We then board up again after our stop at Little Round Top moving next through the Plum Run Valley, known as "The Valley of Death" for the horrific fighting that took place there.

The Gettysburg Battlefield

Our next destination is "The Wheatfield".

Many historians believe it to be the bloodiest single place in American history --- more than 18,000 soldiers fought back and forth across the field in just barely more than two hours on the battle's second day of fighting and the field is less than 20 acres in size.

More than 5,000 men were killed or wounded here and it was reported that you could have walked across the field after the fighting that day and not been able to touch the ground.

The Union line was very weak in this area as they had been stretched to cover more ground than they should have been.

This was the result of Gettysburg's most controversial figure, Major General Daniel Sickles, who, without authorization, moved his 11,000 men forward to an exposed and highly vulnerable position. Of course, that's not the way he would tell the story.

It was here that Colonel Edward Cross, commanding a brigade of Union troops who were rushed to this location to staunch an oncoming Confederate assault, had a premonition. The Colonel had always previously wrapped a red bandanna around his head when going into battle.

This day, he wore a black one.

His boss, General Winfield Hancock, told Cross that he would earn the star of a Brigadier General in the coming hours. Cross replied that, no, he was in fact fighting his last battle.

He was right.

Cross was mortally wounded leading his men into the fight.

The Gettysburg Battlefield

The Trostle Barn is one of Gettysburg's most famous places.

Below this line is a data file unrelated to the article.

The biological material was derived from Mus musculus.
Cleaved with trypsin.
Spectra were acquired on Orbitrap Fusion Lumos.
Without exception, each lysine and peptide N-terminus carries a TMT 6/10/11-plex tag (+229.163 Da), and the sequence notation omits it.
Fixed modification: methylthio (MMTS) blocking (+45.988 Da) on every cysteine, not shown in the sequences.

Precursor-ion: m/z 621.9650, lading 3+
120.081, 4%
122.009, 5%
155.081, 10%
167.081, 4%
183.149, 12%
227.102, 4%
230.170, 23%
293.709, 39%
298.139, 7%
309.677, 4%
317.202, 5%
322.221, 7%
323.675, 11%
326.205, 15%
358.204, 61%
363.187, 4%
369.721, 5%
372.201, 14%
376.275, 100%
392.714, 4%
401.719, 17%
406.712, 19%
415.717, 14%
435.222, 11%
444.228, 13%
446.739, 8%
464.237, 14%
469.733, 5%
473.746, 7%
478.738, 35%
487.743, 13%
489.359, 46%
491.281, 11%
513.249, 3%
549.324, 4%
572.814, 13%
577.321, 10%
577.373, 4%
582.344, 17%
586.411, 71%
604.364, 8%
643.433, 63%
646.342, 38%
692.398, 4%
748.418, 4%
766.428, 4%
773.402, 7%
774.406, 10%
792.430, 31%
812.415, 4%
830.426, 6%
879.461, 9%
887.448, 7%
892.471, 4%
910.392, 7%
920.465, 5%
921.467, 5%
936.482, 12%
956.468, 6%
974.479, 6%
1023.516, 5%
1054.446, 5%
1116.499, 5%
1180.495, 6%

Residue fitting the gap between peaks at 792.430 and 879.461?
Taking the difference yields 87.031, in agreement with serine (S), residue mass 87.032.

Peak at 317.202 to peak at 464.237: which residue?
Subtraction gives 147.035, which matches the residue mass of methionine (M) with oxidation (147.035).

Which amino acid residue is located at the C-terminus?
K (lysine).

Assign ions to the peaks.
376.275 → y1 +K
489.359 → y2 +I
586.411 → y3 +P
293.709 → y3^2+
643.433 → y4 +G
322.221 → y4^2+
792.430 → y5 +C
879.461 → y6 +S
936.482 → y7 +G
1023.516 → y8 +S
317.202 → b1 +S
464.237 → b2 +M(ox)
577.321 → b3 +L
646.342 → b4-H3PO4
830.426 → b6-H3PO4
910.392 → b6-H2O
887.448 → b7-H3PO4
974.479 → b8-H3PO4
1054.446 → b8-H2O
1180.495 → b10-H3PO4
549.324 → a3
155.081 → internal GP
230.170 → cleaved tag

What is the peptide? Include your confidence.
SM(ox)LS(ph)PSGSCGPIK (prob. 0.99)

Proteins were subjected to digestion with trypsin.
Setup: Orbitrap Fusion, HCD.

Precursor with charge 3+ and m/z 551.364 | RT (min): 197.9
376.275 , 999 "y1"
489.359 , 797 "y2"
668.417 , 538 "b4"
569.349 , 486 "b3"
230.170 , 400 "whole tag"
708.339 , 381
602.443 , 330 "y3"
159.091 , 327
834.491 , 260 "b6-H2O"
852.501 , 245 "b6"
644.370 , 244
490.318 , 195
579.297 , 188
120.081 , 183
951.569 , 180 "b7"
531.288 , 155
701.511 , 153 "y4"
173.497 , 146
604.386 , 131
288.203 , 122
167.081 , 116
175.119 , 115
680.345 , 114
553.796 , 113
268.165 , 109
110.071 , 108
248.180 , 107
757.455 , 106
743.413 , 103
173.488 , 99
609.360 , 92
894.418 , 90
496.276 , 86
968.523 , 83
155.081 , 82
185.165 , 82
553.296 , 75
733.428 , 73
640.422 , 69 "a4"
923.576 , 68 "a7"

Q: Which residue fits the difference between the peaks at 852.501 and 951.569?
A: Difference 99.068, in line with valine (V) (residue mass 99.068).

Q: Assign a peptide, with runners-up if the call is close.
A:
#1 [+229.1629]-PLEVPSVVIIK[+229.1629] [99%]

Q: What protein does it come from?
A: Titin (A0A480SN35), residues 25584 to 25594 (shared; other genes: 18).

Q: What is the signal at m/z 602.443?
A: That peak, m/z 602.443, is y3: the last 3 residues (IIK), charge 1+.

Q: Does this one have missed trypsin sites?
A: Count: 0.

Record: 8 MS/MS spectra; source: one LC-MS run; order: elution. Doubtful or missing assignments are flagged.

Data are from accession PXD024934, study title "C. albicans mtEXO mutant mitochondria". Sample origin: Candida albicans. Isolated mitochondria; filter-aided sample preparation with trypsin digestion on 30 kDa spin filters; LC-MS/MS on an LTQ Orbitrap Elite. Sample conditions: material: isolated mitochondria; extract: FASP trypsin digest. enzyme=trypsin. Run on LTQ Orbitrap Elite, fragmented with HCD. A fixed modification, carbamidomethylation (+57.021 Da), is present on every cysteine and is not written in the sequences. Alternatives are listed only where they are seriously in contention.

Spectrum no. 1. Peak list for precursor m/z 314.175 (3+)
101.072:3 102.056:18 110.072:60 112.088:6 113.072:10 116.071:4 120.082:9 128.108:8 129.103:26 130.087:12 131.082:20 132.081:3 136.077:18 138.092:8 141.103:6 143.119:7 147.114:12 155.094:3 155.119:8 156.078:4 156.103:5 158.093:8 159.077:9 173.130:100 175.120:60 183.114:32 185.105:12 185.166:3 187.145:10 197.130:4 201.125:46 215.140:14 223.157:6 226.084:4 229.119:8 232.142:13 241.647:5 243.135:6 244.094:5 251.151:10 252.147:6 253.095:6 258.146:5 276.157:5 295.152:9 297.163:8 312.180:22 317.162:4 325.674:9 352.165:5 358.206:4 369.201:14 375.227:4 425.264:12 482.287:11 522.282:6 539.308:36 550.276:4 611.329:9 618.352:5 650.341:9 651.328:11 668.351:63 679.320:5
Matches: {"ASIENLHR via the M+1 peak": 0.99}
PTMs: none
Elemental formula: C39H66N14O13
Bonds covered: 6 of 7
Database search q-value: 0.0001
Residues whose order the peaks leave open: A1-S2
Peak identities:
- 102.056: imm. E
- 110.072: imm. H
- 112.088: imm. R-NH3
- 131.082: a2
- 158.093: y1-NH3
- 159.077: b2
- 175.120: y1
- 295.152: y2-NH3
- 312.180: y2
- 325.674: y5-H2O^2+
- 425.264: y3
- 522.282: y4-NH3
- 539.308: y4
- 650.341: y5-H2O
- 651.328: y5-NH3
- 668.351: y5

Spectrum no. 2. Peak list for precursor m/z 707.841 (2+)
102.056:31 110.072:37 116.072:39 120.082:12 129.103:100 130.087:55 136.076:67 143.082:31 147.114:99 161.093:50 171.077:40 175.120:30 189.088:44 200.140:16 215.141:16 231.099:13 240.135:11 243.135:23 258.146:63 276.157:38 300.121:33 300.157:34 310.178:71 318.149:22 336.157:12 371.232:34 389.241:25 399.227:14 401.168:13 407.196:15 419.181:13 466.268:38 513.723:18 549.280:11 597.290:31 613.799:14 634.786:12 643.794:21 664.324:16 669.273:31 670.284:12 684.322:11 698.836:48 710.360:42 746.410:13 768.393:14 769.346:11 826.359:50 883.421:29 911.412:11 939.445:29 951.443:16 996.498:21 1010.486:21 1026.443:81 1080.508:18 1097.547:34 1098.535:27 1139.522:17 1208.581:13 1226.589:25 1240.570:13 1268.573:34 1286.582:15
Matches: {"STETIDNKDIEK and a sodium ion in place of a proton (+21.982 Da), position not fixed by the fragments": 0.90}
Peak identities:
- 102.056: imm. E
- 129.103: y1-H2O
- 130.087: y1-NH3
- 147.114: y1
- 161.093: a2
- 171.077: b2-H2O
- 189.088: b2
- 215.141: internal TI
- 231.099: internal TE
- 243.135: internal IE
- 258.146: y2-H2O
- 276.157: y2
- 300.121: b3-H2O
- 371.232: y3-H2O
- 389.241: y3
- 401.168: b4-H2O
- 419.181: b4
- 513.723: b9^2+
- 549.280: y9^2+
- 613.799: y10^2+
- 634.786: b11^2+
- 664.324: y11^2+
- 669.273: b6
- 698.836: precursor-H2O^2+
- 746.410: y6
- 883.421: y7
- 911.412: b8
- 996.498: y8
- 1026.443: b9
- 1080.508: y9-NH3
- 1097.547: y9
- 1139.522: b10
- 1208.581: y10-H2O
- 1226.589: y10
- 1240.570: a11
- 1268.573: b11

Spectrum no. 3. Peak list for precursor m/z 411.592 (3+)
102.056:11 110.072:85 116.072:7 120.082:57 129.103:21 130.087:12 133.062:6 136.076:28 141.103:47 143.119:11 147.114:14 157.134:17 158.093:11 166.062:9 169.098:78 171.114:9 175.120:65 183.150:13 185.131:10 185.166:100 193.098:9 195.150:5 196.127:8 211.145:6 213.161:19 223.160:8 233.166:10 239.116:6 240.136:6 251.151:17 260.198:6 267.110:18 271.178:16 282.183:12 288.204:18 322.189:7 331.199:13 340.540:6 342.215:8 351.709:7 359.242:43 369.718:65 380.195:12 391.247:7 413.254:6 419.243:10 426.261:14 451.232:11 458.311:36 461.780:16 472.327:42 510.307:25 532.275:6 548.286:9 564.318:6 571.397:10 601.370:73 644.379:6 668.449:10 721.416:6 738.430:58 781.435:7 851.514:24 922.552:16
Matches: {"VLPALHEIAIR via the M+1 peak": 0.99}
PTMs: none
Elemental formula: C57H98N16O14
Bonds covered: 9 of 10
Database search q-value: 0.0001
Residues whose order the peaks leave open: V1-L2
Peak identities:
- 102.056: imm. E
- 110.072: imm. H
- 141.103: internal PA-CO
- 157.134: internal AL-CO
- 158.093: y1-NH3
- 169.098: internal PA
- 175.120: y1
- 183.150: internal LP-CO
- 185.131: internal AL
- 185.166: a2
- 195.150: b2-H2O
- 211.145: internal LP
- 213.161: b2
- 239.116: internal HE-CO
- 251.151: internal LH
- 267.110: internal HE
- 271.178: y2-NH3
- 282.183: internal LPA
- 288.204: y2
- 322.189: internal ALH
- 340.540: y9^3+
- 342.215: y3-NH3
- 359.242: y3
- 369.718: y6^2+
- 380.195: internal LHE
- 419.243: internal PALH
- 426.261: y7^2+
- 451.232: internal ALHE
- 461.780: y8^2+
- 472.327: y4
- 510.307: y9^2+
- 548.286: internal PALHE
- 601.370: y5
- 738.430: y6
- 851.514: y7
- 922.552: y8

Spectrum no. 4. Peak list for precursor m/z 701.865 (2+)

You don't even have to look very closely at this image of the barn to see the big hole made by a Confederate artillery shell. Another shell that landed in this area hit a rock and bounced up to clip the leg of Union General Daniel Sickles, Gettysburg's most controversial figure.

Sickles was sitting on his horse just to the left of the barn as seen is this image and his leg was nearly ripped off (it was soon amputated by the Union surgeons) but he survived the grievous wound and went on to become one of the longest surviving Generals who fought here, living until 1914.

The General ordered the surgeons who amputated his shattered leg to preseve the limb and they did, reportedly placing it in a barrel of whiskey.

That method of preservation didn't work very well, however, so the General later had the bare shattered bones mounted in a display case. To this day, you can go see the General's leg in this display case at the U.S. Army Medical Museum in Washington, D.C.

A small monument marks the spot where Sickles was sitting atop his horse when the shell struck him.

The Gettysburg Battlefield

The Battle of Gettysburg had been raging for two days. Both Commanding Generals believed that momentum was on their side. Union General George Meade was holding the high ground of Cemetery Hill, Culp's Hill, Little Round Top.....and Cemetery Ridge.

General Robert E. Lee believed that his sledghammer attacks on the second day of the battle had come "this close" to breaking through the Union lines and, once again, defeating his opponents in blue.

He resolved to attack again on July 3, 1863. After a sharp and disagreeable consulation with one of his subordinates, General James Longstreet, Lee's initial plan of attacking both Union flanks simultaneously was abandoned and he formulated a new plan --- a frontal attack.

At 1pm on the afternoon of July 3, 1863, an artillery bombardment the likes of which had never been seen before, commenced across the fields just south of the town --- more than 300 cannons belching forth.